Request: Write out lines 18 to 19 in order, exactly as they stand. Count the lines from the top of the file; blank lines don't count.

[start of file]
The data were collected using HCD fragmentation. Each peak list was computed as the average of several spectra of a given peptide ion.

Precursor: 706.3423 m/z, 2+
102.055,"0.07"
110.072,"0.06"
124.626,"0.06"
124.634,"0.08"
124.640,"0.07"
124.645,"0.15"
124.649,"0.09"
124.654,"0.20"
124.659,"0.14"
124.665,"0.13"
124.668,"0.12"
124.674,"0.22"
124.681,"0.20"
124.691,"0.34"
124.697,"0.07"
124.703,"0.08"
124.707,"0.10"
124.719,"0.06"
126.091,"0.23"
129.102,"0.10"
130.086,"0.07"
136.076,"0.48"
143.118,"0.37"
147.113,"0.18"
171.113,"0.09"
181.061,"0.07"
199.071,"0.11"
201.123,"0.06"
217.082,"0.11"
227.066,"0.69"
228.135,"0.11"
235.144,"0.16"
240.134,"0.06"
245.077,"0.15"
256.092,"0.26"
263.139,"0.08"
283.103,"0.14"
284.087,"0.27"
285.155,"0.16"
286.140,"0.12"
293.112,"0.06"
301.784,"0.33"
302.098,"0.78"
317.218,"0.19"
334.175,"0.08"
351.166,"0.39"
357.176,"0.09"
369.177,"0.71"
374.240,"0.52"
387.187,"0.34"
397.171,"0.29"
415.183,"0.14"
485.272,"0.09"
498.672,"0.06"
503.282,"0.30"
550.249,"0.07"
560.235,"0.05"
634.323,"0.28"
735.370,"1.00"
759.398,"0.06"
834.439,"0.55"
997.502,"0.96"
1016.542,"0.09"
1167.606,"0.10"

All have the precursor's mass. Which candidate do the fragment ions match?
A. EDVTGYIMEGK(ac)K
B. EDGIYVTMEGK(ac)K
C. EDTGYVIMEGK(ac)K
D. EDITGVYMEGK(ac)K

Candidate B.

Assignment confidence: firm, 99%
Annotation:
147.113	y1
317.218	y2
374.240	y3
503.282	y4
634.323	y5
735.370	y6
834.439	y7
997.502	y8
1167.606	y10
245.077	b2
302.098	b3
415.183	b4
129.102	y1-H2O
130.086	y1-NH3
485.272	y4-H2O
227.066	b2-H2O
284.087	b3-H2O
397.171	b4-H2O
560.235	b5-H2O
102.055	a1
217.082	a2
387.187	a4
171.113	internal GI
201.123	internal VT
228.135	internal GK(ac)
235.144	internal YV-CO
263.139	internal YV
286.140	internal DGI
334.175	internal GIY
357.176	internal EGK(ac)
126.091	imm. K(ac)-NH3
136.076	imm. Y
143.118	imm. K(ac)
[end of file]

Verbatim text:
124.703,"0.08"
124.707,"0.10"